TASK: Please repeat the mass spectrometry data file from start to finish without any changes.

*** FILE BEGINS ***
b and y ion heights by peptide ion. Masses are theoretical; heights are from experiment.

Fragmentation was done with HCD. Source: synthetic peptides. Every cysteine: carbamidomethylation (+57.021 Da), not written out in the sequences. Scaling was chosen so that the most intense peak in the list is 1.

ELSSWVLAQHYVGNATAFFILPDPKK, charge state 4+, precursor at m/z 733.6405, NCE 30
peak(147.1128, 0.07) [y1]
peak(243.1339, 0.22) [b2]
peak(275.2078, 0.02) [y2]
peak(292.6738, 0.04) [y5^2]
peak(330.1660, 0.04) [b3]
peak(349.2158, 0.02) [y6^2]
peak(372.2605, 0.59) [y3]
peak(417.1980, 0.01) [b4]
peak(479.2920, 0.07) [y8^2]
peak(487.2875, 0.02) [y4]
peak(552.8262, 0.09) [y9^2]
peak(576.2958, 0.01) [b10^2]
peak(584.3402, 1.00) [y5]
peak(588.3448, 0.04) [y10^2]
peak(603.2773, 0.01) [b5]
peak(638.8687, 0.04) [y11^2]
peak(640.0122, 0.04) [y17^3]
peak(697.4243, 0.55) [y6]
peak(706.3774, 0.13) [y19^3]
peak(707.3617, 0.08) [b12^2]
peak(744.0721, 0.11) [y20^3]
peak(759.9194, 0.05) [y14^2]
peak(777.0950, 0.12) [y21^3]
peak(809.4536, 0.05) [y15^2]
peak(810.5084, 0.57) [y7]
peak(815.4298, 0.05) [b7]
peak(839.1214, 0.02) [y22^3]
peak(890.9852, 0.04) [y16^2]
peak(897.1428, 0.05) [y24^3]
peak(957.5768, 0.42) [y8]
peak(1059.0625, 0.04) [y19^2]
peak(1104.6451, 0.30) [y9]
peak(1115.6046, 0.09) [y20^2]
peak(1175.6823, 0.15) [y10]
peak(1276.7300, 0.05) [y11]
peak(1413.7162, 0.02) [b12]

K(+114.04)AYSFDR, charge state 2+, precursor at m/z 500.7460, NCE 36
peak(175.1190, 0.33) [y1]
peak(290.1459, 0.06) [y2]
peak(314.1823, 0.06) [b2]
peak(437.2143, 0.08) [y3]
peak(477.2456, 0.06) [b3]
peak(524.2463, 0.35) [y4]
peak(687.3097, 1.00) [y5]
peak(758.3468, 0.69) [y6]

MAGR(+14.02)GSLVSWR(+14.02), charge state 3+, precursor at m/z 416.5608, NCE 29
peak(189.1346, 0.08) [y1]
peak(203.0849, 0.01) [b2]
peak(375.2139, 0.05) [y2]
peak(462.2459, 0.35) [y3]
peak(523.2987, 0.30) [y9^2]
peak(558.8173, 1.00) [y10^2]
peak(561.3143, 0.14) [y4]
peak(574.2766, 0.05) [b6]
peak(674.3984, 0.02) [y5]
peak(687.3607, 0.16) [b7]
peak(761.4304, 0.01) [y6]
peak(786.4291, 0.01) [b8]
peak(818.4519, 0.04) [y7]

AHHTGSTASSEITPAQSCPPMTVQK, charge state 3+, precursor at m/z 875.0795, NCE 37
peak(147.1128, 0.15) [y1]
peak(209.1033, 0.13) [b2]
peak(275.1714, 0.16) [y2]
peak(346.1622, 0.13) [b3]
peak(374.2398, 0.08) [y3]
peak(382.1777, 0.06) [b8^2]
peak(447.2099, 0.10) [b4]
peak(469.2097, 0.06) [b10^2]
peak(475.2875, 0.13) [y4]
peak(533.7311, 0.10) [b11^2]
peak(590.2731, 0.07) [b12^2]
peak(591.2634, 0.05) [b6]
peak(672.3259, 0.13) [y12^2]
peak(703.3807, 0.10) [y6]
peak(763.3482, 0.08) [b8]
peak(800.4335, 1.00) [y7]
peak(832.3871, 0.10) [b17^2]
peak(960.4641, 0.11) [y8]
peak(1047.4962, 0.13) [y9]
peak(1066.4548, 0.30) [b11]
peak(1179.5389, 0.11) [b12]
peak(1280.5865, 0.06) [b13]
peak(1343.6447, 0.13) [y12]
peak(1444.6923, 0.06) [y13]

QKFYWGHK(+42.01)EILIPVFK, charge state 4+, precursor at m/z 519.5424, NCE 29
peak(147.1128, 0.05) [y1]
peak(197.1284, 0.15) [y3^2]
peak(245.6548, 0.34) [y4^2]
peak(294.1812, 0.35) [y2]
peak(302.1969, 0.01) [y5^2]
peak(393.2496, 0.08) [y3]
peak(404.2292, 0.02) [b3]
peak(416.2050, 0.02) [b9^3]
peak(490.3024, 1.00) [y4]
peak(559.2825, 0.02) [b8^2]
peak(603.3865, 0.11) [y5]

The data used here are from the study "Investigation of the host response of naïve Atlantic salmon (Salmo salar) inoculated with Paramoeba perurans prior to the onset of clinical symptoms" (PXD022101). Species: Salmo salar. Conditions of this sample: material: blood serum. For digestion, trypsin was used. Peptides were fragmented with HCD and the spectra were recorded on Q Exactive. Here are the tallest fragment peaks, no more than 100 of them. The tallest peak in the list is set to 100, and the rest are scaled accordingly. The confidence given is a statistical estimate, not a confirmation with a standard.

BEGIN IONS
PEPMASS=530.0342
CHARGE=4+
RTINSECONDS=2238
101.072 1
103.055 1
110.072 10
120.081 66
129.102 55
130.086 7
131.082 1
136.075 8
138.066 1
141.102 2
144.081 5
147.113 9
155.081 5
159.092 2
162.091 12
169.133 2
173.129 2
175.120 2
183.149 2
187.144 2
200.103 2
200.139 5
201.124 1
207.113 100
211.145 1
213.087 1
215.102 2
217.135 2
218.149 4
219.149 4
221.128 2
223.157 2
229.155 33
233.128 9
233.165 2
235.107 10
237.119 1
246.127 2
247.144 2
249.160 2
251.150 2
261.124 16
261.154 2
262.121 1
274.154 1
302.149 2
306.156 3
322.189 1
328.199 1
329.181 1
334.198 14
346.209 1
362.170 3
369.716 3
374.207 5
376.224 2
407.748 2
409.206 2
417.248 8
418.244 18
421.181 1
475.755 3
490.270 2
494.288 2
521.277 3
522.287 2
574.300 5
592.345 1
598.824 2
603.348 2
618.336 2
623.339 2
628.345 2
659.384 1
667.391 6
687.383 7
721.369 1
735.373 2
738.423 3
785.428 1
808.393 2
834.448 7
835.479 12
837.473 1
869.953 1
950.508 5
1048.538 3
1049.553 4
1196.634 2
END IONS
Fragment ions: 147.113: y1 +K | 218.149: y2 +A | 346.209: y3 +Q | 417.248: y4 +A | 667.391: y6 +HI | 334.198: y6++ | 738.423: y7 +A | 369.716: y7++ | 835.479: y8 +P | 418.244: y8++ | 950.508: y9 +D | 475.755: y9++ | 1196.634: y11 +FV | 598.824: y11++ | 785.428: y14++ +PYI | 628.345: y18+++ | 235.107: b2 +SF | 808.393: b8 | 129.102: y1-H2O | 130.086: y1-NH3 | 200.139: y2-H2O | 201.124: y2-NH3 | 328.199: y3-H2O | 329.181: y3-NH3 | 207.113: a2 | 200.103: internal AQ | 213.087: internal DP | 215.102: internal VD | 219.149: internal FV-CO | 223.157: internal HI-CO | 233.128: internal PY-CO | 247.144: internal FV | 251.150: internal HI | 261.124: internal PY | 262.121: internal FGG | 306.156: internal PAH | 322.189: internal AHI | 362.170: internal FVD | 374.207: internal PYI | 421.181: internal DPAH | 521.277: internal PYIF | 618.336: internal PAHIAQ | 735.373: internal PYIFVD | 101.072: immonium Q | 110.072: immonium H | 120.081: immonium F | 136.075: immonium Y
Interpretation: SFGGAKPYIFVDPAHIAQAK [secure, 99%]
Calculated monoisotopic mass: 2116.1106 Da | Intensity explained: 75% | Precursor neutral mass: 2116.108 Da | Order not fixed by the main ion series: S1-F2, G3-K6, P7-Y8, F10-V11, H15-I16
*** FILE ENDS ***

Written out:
b and y ion heights by peptide ion. Masses are theoretical; heights are from experiment.

Fragmentation was done with HCD. Source: synthetic peptides. Every cysteine: carbamidomethylation (+57.021 Da), not written out in the sequences. Scaling was chosen so that the most intense peak in the list is 1.

ELSSWVLAQHYVGNATAFFILPDPKK, charge state 4+, precursor at m/z 733.6405, NCE 30
peak(147.1128, 0.07) [y1]
peak(243.1339, 0.22) [b2]
peak(275.2078, 0.02) [y2]
peak(292.6738, 0.04) [y5^2]
peak(330.1660, 0.04) [b3]
peak(349.2158, 0.02) [y6^2]
peak(372.2605, 0.59) [y3]
peak(417.1980, 0.01) [b4]
peak(479.2920, 0.07) [y8^2]
peak(487.2875, 0.02) [y4]
peak(552.8262, 0.09) [y9^2]
peak(576.2958, 0.01) [b10^2]
peak(584.3402, 1.00) [y5]
peak(588.3448, 0.04) [y10^2]
peak(603.2773, 0.01) [b5]
peak(638.8687, 0.04) [y11^2]
peak(640.0122, 0.04) [y17^3]
peak(697.4243, 0.55) [y6]
peak(706.3774, 0.13) [y19^3]
peak(707.3617, 0.08) [b12^2]
peak(744.0721, 0.11) [y20^3]
peak(759.9194, 0.05) [y14^2]
peak(777.0950, 0.12) [y21^3]
peak(809.4536, 0.05) [y15^2]
peak(810.5084, 0.57) [y7]
peak(815.4298, 0.05) [b7]
peak(839.1214, 0.02) [y22^3]
peak(890.9852, 0.04) [y16^2]
peak(897.1428, 0.05) [y24^3]
peak(957.5768, 0.42) [y8]
peak(1059.0625, 0.04) [y19^2]
peak(1104.6451, 0.30) [y9]
peak(1115.6046, 0.09) [y20^2]
peak(1175.6823, 0.15) [y10]
peak(1276.7300, 0.05) [y11]
peak(1413.7162, 0.02) [b12]

K(+114.04)AYSFDR, charge state 2+, precursor at m/z 500.7460, NCE 36
peak(175.1190, 0.33) [y1]
peak(290.1459, 0.06) [y2]
peak(314.1823, 0.06) [b2]
peak(437.2143, 0.08) [y3]
peak(477.2456, 0.06) [b3]
peak(524.2463, 0.35) [y4]
peak(687.3097, 1.00) [y5]
peak(758.3468, 0.69) [y6]

MAGR(+14.02)GSLVSWR(+14.02), charge state 3+, precursor at m/z 416.5608, NCE 29
peak(189.1346, 0.08) [y1]
peak(203.0849, 0.01) [b2]
peak(375.2139, 0.05) [y2]
peak(462.2459, 0.35) [y3]
peak(523.2987, 0.30) [y9^2]
peak(558.8173, 1.00) [y10^2]
peak(561.3143, 0.14) [y4]
peak(574.2766, 0.05) [b6]
peak(674.3984, 0.02) [y5]
peak(687.3607, 0.16) [b7]
peak(761.4304, 0.01) [y6]
peak(786.4291, 0.01) [b8]
peak(818.4519, 0.04) [y7]

AHHTGSTASSEITPAQSCPPMTVQK, charge state 3+, precursor at m/z 875.0795, NCE 37
peak(147.1128, 0.15) [y1]
peak(209.1033, 0.13) [b2]
peak(275.1714, 0.16) [y2]
peak(346.1622, 0.13) [b3]
peak(374.2398, 0.08) [y3]
peak(382.1777, 0.06) [b8^2]
peak(447.2099, 0.10) [b4]
peak(469.2097, 0.06) [b10^2]
peak(475.2875, 0.13) [y4]
peak(533.7311, 0.10) [b11^2]
peak(590.2731, 0.07) [b12^2]
peak(591.2634, 0.05) [b6]
peak(672.3259, 0.13) [y12^2]
peak(703.3807, 0.10) [y6]
peak(763.3482, 0.08) [b8]
peak(800.4335, 1.00) [y7]
peak(832.3871, 0.10) [b17^2]
peak(960.4641, 0.11) [y8]
peak(1047.4962, 0.13) [y9]
peak(1066.4548, 0.30) [b11]
peak(1179.5389, 0.11) [b12]
peak(1280.5865, 0.06) [b13]
peak(1343.6447, 0.13) [y12]
peak(1444.6923, 0.06) [y13]

QKFYWGHK(+42.01)EILIPVFK, charge state 4+, precursor at m/z 519.5424, NCE 29
peak(147.1128, 0.05) [y1]
peak(197.1284, 0.15) [y3^2]
peak(245.6548, 0.34) [y4^2]
peak(294.1812, 0.35) [y2]
peak(302.1969, 0.01) [y5^2]
peak(393.2496, 0.08) [y3]
peak(404.2292, 0.02) [b3]
peak(416.2050, 0.02) [b9^3]
peak(490.3024, 1.00) [y4]
peak(559.2825, 0.02) [b8^2]
peak(603.3865, 0.11) [y5]

The data used here are from the study "Investigation of the host response of naïve Atlantic salmon (Salmo salar) inoculated with Paramoeba perurans prior to the onset of clinical symptoms" (PXD022101). Species: Salmo salar. Conditions of this sample: material: blood serum. For digestion, trypsin was used. Peptides were fragmented with HCD and the spectra were recorded on Q Exactive. Here are the tallest fragment peaks, no more than 100 of them. The tallest peak in the list is set to 100, and the rest are scaled accordingly. The confidence given is a statistical estimate, not a confirmation with a standard.

BEGIN IONS
PEPMASS=530.0342
CHARGE=4+
RTINSECONDS=2238
101.072 1
103.055 1
110.072 10
120.081 66
129.102 55
130.086 7
131.082 1
136.075 8
138.066 1
141.102 2
144.081 5
147.113 9
155.081 5
159.092 2
162.091 12
169.133 2
173.129 2
175.120 2
183.149 2
187.144 2
200.103 2
200.139 5
201.124 1
207.113 100
211.145 1
213.087 1
215.102 2
217.135 2
218.149 4
219.149 4
221.128 2
223.157 2
229.155 33
233.128 9
233.165 2
235.107 10
237.119 1
246.127 2
247.144 2
249.160 2
251.150 2
261.124 16
261.154 2
262.121 1
274.154 1
302.149 2
306.156 3
322.189 1
328.199 1
329.181 1
334.198 14
346.209 1
362.170 3
369.716 3
374.207 5
376.224 2
407.748 2
409.206 2
417.248 8
418.244 18
421.181 1
475.755 3
490.270 2
494.288 2
521.277 3
522.287 2
574.300 5
592.345 1
598.824 2
603.348 2
618.336 2
623.339 2
628.345 2
659.384 1
667.391 6
687.383 7
721.369 1
735.373 2
738.423 3
785.428 1
808.393 2
834.448 7
835.479 12
837.473 1
869.953 1
950.508 5
1048.538 3
1049.553 4
1196.634 2
END IONS
Fragment ions: 147.113: y1 +K | 218.149: y2 +A | 346.209: y3 +Q | 417.248: y4 +A | 667.391: y6 +HI | 334.198: y6++ | 738.423: y7 +A | 369.716: y7++ | 835.479: y8 +P | 418.244: y8++ | 950.508: y9 +D | 475.755: y9++ | 1196.634: y11 +FV | 598.824: y11++ | 785.428: y14++ +PYI | 628.345: y18+++ | 235.107: b2 +SF | 808.393: b8 | 129.102: y1-H2O | 130.086: y1-NH3 | 200.139: y2-H2O | 201.124: y2-NH3 | 328.199: y3-H2O | 329.181: y3-NH3 | 207.113: a2 | 200.103: internal AQ | 213.087: internal DP | 215.102: internal VD | 219.149: internal FV-CO | 223.157: internal HI-CO | 233.128: internal PY-CO | 247.144: internal FV | 251.150: internal HI | 261.124: internal PY | 262.121: internal FGG | 306.156: internal PAH | 322.189: internal AHI | 362.170: internal FVD | 374.207: internal PYI | 421.181: internal DPAH | 521.277: internal PYIF | 618.336: internal PAHIAQ | 735.373: internal PYIFVD | 101.072: immonium Q | 110.072: immonium H | 120.081: immonium F | 136.075: immonium Y
Interpretation: SFGGAKPYIFVDPAHIAQAK [secure, 99%]
Calculated monoisotopic mass: 2116.1106 Da | Intensity explained: 75% | Precursor neutral mass: 2116.108 Da | Order not fixed by the main ion series: S1-F2, G3-K6, P7-Y8, F10-V11, H15-I16